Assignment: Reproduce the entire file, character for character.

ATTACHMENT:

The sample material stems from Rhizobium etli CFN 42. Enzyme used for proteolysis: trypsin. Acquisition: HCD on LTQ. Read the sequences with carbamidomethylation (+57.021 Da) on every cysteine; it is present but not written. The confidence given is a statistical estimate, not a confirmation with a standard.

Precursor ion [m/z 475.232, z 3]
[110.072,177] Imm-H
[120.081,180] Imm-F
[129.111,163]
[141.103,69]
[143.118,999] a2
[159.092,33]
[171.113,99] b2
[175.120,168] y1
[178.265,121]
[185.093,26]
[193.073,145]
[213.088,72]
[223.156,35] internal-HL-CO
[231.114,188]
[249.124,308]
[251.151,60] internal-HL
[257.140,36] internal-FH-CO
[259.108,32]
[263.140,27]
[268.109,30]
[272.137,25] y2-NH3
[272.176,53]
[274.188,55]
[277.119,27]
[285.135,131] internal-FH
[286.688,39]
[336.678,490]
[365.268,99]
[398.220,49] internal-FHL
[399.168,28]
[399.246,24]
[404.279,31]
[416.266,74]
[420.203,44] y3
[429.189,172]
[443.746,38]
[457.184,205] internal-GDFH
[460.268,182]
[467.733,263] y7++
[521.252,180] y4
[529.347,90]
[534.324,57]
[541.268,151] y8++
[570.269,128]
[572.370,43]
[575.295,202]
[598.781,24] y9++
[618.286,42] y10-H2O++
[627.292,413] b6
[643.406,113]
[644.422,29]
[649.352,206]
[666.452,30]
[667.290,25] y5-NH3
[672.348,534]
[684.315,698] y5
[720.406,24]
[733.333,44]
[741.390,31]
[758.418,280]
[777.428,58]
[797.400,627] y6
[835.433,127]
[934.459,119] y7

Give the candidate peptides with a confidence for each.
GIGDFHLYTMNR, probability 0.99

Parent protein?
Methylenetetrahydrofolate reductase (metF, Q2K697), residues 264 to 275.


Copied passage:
The sample material stems from Rhizobium etli CFN 42. Enzyme used for proteolysis: trypsin. Acquisition: HCD on LTQ. Read the sequences with carbamidomethylation (+57.021 Da) on every cysteine; it is present but not written. The confidence given is a statistical estimate, not a confirmation with a standard.

Precursor ion [m/z 475.232, z 3]
[110.072,177] Imm-H
[120.081,180] Imm-F
[129.111,163]
[141.103,69]
[143.118,999] a2
[159.092,33]
[171.113,99] b2
[175.120,168] y1
[178.265,121]
[185.093,26]
[193.073,145]
[213.088,72]
[223.156,35] internal-HL-CO
[231.114,188]
[249.124,308]
[251.151,60] internal-HL
[257.140,36] internal-FH-CO
[259.108,32]
[263.140,27]
[268.109,30]
[272.137,25] y2-NH3
[272.176,53]
[274.188,55]
[277.119,27]
[285.135,131] internal-FH
[286.688,39]
[336.678,490]
[365.268,99]
[398.220,49] internal-FHL
[399.168,28]
[399.246,24]
[404.279,31]
[416.266,74]
[420.203,44] y3
[429.189,172]
[443.746,38]
[457.184,205] internal-GDFH
[460.268,182]
[467.733,263] y7++
[521.252,180] y4
[529.347,90]
[534.324,57]
[541.268,151] y8++
[570.269,128]
[572.370,43]
[575.295,202]
[598.781,24] y9++
[618.286,42] y10-H2O++
[627.292,413] b6
[643.406,113]
[644.422,29]
[649.352,206]
[666.452,30]
[667.290,25] y5-NH3
[672.348,534]
[684.315,698] y5
[720.406,24]
[733.333,44]
[741.390,31]
[758.418,280]
[777.428,58]
[797.400,627] y6
[835.433,127]
[934.459,119] y7

Give the candidate peptides with a confidence for each.
GIGDFHLYTMNR, probability 0.99

Parent protein?
Methylenetetrahydrofolate reductase (metF, Q2K697), residues 264 to 275.